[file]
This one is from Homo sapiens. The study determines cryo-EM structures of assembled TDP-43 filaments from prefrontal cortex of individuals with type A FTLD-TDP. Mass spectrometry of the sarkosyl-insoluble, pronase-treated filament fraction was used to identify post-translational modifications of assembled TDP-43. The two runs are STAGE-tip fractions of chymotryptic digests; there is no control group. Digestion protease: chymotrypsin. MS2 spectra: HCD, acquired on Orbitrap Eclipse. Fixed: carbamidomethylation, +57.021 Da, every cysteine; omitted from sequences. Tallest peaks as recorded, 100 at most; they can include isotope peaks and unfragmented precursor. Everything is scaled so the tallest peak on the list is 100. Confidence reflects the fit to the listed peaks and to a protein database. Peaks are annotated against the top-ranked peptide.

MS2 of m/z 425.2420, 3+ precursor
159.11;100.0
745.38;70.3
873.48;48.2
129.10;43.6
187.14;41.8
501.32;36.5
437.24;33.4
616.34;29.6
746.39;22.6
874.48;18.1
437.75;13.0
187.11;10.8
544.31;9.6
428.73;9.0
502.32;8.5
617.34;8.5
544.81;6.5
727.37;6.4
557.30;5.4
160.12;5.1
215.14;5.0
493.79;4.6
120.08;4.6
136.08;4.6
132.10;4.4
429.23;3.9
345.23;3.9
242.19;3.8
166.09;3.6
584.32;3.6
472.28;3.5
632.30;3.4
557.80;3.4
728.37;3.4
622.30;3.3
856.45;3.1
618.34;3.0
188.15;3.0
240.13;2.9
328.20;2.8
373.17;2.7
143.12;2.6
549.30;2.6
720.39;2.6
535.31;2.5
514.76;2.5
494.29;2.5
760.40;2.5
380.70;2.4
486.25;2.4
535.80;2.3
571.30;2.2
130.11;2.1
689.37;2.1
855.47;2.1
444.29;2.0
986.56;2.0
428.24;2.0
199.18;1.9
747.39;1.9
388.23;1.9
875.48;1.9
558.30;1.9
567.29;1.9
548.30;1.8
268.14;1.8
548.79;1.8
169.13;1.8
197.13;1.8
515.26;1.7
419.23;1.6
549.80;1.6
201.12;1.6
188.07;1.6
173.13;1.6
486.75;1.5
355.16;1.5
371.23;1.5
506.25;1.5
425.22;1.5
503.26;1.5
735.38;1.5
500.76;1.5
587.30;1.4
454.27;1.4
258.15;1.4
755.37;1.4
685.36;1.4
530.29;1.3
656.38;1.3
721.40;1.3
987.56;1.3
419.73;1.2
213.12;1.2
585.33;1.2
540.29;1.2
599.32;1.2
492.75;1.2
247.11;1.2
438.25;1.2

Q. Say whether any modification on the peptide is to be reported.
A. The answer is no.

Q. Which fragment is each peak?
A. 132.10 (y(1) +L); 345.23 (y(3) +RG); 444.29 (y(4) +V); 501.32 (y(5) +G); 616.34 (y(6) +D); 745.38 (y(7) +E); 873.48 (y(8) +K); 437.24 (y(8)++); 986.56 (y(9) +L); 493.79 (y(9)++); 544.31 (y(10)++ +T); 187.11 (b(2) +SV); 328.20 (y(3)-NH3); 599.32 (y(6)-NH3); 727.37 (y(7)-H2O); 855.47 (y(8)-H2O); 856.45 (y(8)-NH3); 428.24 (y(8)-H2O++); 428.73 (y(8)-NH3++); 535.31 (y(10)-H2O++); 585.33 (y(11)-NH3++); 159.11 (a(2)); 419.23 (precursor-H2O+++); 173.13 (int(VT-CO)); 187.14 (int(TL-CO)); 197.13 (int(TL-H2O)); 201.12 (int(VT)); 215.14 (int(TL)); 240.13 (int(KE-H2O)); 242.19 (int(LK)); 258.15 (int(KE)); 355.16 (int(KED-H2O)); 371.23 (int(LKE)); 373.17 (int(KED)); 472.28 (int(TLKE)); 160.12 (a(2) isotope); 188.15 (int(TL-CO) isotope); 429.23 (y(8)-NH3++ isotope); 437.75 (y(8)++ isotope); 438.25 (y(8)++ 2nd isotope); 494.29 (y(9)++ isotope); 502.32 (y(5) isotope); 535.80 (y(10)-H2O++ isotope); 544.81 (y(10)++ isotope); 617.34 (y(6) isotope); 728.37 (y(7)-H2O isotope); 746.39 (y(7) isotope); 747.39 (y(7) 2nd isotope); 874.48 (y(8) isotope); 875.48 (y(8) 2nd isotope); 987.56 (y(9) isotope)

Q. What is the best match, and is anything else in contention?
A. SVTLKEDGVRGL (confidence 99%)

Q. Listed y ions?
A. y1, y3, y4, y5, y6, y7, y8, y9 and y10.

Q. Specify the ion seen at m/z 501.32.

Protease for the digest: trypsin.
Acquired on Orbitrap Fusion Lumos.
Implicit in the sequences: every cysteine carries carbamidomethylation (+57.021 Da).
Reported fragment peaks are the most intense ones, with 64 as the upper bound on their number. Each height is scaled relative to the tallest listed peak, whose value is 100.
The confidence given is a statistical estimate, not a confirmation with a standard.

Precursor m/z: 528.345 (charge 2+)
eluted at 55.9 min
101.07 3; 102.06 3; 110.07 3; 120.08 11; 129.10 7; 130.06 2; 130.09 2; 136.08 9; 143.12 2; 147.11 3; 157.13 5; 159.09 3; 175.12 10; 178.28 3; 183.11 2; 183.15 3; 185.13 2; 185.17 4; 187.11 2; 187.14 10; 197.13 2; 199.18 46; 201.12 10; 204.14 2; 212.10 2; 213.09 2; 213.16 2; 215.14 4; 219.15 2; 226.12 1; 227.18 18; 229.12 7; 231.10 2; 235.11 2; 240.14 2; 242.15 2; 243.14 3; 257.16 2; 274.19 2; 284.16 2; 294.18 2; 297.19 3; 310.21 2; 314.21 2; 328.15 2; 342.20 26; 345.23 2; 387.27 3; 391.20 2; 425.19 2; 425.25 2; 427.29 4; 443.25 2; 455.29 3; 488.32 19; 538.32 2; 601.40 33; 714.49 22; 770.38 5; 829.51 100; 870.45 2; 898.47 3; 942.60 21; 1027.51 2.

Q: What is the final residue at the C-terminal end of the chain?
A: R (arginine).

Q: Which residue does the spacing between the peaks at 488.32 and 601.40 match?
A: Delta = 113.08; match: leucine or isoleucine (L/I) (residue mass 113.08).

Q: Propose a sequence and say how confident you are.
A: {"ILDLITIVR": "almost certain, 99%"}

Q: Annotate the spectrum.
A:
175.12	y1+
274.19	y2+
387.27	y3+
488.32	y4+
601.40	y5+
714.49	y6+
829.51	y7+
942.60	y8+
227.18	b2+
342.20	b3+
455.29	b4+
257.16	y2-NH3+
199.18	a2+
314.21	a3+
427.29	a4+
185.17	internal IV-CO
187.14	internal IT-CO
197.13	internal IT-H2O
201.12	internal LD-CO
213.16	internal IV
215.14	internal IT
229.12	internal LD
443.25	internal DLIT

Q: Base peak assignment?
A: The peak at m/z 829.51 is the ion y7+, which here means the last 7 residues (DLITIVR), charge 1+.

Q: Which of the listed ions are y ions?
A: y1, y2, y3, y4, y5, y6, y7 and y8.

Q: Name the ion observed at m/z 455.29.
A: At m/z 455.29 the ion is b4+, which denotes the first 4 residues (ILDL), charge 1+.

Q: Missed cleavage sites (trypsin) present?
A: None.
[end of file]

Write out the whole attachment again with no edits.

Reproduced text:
This one is from Homo sapiens. The study determines cryo-EM structures of assembled TDP-43 filaments from prefrontal cortex of individuals with type A FTLD-TDP. Mass spectrometry of the sarkosyl-insoluble, pronase-treated filament fraction was used to identify post-translational modifications of assembled TDP-43. The two runs are STAGE-tip fractions of chymotryptic digests; there is no control group. Digestion protease: chymotrypsin. MS2 spectra: HCD, acquired on Orbitrap Eclipse. Fixed: carbamidomethylation, +57.021 Da, every cysteine; omitted from sequences. Tallest peaks as recorded, 100 at most; they can include isotope peaks and unfragmented precursor. Everything is scaled so the tallest peak on the list is 100. Confidence reflects the fit to the listed peaks and to a protein database. Peaks are annotated against the top-ranked peptide.

MS2 of m/z 425.2420, 3+ precursor
159.11;100.0
745.38;70.3
873.48;48.2
129.10;43.6
187.14;41.8
501.32;36.5
437.24;33.4
616.34;29.6
746.39;22.6
874.48;18.1
437.75;13.0
187.11;10.8
544.31;9.6
428.73;9.0
502.32;8.5
617.34;8.5
544.81;6.5
727.37;6.4
557.30;5.4
160.12;5.1
215.14;5.0
493.79;4.6
120.08;4.6
136.08;4.6
132.10;4.4
429.23;3.9
345.23;3.9
242.19;3.8
166.09;3.6
584.32;3.6
472.28;3.5
632.30;3.4
557.80;3.4
728.37;3.4
622.30;3.3
856.45;3.1
618.34;3.0
188.15;3.0
240.13;2.9
328.20;2.8
373.17;2.7
143.12;2.6
549.30;2.6
720.39;2.6
535.31;2.5
514.76;2.5
494.29;2.5
760.40;2.5
380.70;2.4
486.25;2.4
535.80;2.3
571.30;2.2
130.11;2.1
689.37;2.1
855.47;2.1
444.29;2.0
986.56;2.0
428.24;2.0
199.18;1.9
747.39;1.9
388.23;1.9
875.48;1.9
558.30;1.9
567.29;1.9
548.30;1.8
268.14;1.8
548.79;1.8
169.13;1.8
197.13;1.8
515.26;1.7
419.23;1.6
549.80;1.6
201.12;1.6
188.07;1.6
173.13;1.6
486.75;1.5
355.16;1.5
371.23;1.5
506.25;1.5
425.22;1.5
503.26;1.5
735.38;1.5
500.76;1.5
587.30;1.4
454.27;1.4
258.15;1.4
755.37;1.4
685.36;1.4
530.29;1.3
656.38;1.3
721.40;1.3
987.56;1.3
419.73;1.2
213.12;1.2
585.33;1.2
540.29;1.2
599.32;1.2
492.75;1.2
247.11;1.2
438.25;1.2

Q. Say whether any modification on the peptide is to be reported.
A. The answer is no.

Q. Which fragment is each peak?
A. 132.10 (y(1) +L); 345.23 (y(3) +RG); 444.29 (y(4) +V); 501.32 (y(5) +G); 616.34 (y(6) +D); 745.38 (y(7) +E); 873.48 (y(8) +K); 437.24 (y(8)++); 986.56 (y(9) +L); 493.79 (y(9)++); 544.31 (y(10)++ +T); 187.11 (b(2) +SV); 328.20 (y(3)-NH3); 599.32 (y(6)-NH3); 727.37 (y(7)-H2O); 855.47 (y(8)-H2O); 856.45 (y(8)-NH3); 428.24 (y(8)-H2O++); 428.73 (y(8)-NH3++); 535.31 (y(10)-H2O++); 585.33 (y(11)-NH3++); 159.11 (a(2)); 419.23 (precursor-H2O+++); 173.13 (int(VT-CO)); 187.14 (int(TL-CO)); 197.13 (int(TL-H2O)); 201.12 (int(VT)); 215.14 (int(TL)); 240.13 (int(KE-H2O)); 242.19 (int(LK)); 258.15 (int(KE)); 355.16 (int(KED-H2O)); 371.23 (int(LKE)); 373.17 (int(KED)); 472.28 (int(TLKE)); 160.12 (a(2) isotope); 188.15 (int(TL-CO) isotope); 429.23 (y(8)-NH3++ isotope); 437.75 (y(8)++ isotope); 438.25 (y(8)++ 2nd isotope); 494.29 (y(9)++ isotope); 502.32 (y(5) isotope); 535.80 (y(10)-H2O++ isotope); 544.81 (y(10)++ isotope); 617.34 (y(6) isotope); 728.37 (y(7)-H2O isotope); 746.39 (y(7) isotope); 747.39 (y(7) 2nd isotope); 874.48 (y(8) isotope); 875.48 (y(8) 2nd isotope); 987.56 (y(9) isotope)

Q. What is the best match, and is anything else in contention?
A. SVTLKEDGVRGL (confidence 99%)

Q. Listed y ions?
A. y1, y3, y4, y5, y6, y7, y8, y9 and y10.

Q. Specify the ion seen at m/z 501.32.

Protease for the digest: trypsin.
Acquired on Orbitrap Fusion Lumos.
Implicit in the sequences: every cysteine carries carbamidomethylation (+57.021 Da).
Reported fragment peaks are the most intense ones, with 64 as the upper bound on their number. Each height is scaled relative to the tallest listed peak, whose value is 100.
The confidence given is a statistical estimate, not a confirmation with a standard.

Precursor m/z: 528.345 (charge 2+)
eluted at 55.9 min
101.07 3; 102.06 3; 110.07 3; 120.08 11; 129.10 7; 130.06 2; 130.09 2; 136.08 9; 143.12 2; 147.11 3; 157.13 5; 159.09 3; 175.12 10; 178.28 3; 183.11 2; 183.15 3; 185.13 2; 185.17 4; 187.11 2; 187.14 10; 197.13 2; 199.18 46; 201.12 10; 204.14 2; 212.10 2; 213.09 2; 213.16 2; 215.14 4; 219.15 2; 226.12 1; 227.18 18; 229.12 7; 231.10 2; 235.11 2; 240.14 2; 242.15 2; 243.14 3; 257.16 2; 274.19 2; 284.16 2; 294.18 2; 297.19 3; 310.21 2; 314.21 2; 328.15 2; 342.20 26; 345.23 2; 387.27 3; 391.20 2; 425.19 2; 425.25 2; 427.29 4; 443.25 2; 455.29 3; 488.32 19; 538.32 2; 601.40 33; 714.49 22; 770.38 5; 829.51 100; 870.45 2; 898.47 3; 942.60 21; 1027.51 2.

Q: What is the final residue at the C-terminal end of the chain?
A: R (arginine).

Q: Which residue does the spacing between the peaks at 488.32 and 601.40 match?
A: Delta = 113.08; match: leucine or isoleucine (L/I) (residue mass 113.08).

Q: Propose a sequence and say how confident you are.
A: {"ILDLITIVR": "almost certain, 99%"}

Q: Annotate the spectrum.
A:
175.12	y1+
274.19	y2+
387.27	y3+
488.32	y4+
601.40	y5+
714.49	y6+
829.51	y7+
942.60	y8+
227.18	b2+
342.20	b3+
455.29	b4+
257.16	y2-NH3+
199.18	a2+
314.21	a3+
427.29	a4+
185.17	internal IV-CO
187.14	internal IT-CO
197.13	internal IT-H2O
201.12	internal LD-CO
213.16	internal IV
215.14	internal IT
229.12	internal LD
443.25	internal DLIT

Q: Base peak assignment?
A: The peak at m/z 829.51 is the ion y7+, which here means the last 7 residues (DLITIVR), charge 1+.

Q: Which of the listed ions are y ions?
A: y1, y2, y3, y4, y5, y6, y7 and y8.

Q: Name the ion observed at m/z 455.29.
A: At m/z 455.29 the ion is b4+, which denotes the first 4 residues (ILDL), charge 1+.

Q: Missed cleavage sites (trypsin) present?
A: None.